Dr N: With Needle devices , how important is the length of the needles? To what extent does it effect the success of the treatment?

Dr G: We tend to use the deepest needles possible (3mm) for acne scarring. I find this stimulates the most amount of collagen to improve this condition. Although, the downtime on this treatment is 10 days and requires a significant amount of (injected) local anaesthetic, and sometimes intravenous sedation, to perform this procedure. Conversely, it is possible to use very short needles, as small as 0.1mm, as a home device that can be used more regularly and even daily to promote new collagen production. However, the results from frequent treatment with shorter needles, even when used regularly, do not usually reach the improvement achieved by longer needles.

Dr N: If a patient comes in with acne scarring, which treatment is your preference? Needling or fractional laser, or both? What is your treatment protocol for both options, including depth and type of laser, and size of needle, and also number of treatments? How do results compare between the 2 treatments?

Dr G: I tend to use fractional ablative carbon dioxide lasers for fair skinned patients who can afford the downtime. Fractional non-ablative lasers such as the 1550nm Fraxel laser I use when I don’t want the patient to experience as much downtime, so they will require more treatments, but the downtime will be more acceptable to the patient. I use skin needling with the 3mm roller for those with olive to dark skin and acne scarring, as the risk of pigmentation problems after is much less than laser. Each treatment is tailored to the individual patient – so I can’t make a general comment on the number of treatments required, as this will vary from person to person.

Dr N: Home needling devices, what can they be used for, and how do you rate them?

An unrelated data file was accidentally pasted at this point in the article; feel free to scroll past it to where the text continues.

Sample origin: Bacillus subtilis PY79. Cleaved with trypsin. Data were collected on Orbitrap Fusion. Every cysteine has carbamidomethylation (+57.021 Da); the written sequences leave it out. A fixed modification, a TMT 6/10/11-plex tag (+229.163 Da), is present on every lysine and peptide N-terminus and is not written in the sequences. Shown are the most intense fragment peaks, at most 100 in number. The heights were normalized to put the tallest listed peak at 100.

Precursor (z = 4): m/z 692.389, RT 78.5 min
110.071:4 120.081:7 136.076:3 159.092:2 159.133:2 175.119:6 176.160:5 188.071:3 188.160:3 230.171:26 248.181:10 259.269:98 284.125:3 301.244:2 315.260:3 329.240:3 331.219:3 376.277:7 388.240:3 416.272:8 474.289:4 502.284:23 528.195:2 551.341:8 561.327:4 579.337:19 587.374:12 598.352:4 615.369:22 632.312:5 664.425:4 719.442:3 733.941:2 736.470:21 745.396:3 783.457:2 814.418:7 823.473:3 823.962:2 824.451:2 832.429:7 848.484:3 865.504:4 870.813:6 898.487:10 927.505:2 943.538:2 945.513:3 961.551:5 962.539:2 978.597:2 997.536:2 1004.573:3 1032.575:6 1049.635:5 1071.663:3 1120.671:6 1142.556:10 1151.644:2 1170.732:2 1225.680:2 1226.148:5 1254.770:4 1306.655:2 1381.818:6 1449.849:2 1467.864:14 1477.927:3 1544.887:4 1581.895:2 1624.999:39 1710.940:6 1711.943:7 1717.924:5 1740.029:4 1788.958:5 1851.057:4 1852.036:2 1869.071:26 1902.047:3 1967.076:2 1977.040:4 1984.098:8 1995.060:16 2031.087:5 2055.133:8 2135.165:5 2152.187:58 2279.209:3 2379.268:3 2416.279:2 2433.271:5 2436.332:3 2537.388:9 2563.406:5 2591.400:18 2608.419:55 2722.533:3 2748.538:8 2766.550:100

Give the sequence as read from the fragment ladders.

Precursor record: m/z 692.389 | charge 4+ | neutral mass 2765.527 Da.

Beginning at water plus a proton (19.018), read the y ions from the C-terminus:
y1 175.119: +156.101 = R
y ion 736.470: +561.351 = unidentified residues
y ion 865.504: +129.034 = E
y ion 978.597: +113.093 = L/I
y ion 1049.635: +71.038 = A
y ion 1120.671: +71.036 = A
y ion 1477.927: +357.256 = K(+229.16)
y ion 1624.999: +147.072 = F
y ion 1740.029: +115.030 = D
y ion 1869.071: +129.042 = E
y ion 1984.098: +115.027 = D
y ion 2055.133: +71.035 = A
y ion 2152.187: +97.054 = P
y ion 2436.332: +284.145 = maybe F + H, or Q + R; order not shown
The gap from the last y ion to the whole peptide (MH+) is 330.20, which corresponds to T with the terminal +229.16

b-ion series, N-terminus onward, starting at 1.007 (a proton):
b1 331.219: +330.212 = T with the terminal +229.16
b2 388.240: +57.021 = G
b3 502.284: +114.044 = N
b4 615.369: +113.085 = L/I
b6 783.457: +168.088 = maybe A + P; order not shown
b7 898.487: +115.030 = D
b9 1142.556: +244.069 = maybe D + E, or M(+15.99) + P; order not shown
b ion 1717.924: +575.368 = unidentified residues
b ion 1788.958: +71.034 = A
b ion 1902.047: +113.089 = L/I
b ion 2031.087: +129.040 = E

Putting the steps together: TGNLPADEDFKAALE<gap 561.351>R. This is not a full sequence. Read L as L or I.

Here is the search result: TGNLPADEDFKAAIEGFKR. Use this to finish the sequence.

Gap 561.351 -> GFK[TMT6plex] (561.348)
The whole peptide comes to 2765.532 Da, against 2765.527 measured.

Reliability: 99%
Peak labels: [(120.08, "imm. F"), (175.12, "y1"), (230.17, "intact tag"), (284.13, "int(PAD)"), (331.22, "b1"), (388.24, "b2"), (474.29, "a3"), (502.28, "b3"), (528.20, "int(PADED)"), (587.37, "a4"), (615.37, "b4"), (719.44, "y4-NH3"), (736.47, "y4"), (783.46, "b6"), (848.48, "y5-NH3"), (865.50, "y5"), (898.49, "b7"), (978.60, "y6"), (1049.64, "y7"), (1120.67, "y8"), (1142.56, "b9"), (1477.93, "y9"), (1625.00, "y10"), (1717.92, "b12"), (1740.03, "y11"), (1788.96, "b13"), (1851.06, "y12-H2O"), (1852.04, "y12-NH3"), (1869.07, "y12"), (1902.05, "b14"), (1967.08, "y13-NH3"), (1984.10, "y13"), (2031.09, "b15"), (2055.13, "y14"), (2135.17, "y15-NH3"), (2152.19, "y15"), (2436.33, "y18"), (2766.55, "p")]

Dr G: I find these particularly effective for enhancing the effect of skin care products. Basically, you can roll the needling device over your skin and then put your products on top. It’s like putting holes in the lawn before you fertilise it. Penetration of the products is increased several fold.

Dr N: How effective are Needling devices and fractional laser for fine lines and wrinkles?

Dr G: I find fractional ablative laser the most effective for fine lines and wrinkles. However, for those with significant wrinkling, I still find that non-fractional (traditional) carbon dioxide lasers do the best. The downtime on this treatment is 10-14 days, but the results are superior to even having many fractional treatments.

Dr N: For skin rejuvenation on the neck or decolletage, which would you choose, fractional laser or needling?

Dr G: The neck and the body never heal as well as the face, so care must be taken whatever laser or treatment you choose. Generally, I double the downtime predicted for the face for all neck/body treatments. Fractional laser treatments bring a degree of safety to the treatment of necks, because not every part of the skin is treated. In the past, many patients have been scarred on the neck with (non-fractional) carbon dioxide lasers.

Dr N: How do complications compare between needling devices and fractional laser?

Dr G: As mentioned previously, I find that post-inflammatory hyperpigmentation is greater with laser than needling.

Dr N: Any other important tips you’d like to share on these topics?

Dr G: One of the important newer innovations that has been used in conjunction with fractional laser and needling is using them as drug-delivery devices. That is , it is possible to deliver any drug or topical treatment further into the skin without injecting it in. A good example of this is the use of topical cortisone after fractional carbon dioxide lasers on raised scars. This can help to settle the scars down as the cortisone penetrates deep into the scar and helps to slow scar formation.

Thanks again for being my blog guest, Dr G:)

Dr Gavin Chan, founder of:
www.thevictoriancosmeticinstitute.com.au
1300 863 824

Manningham Medical Centre
Level 6, 200 High Street
Lower Templestowe 3107

Level 1, Suite 2,18-24 Clyde Rd
Berwick 3806

42 Ross Street
Toorak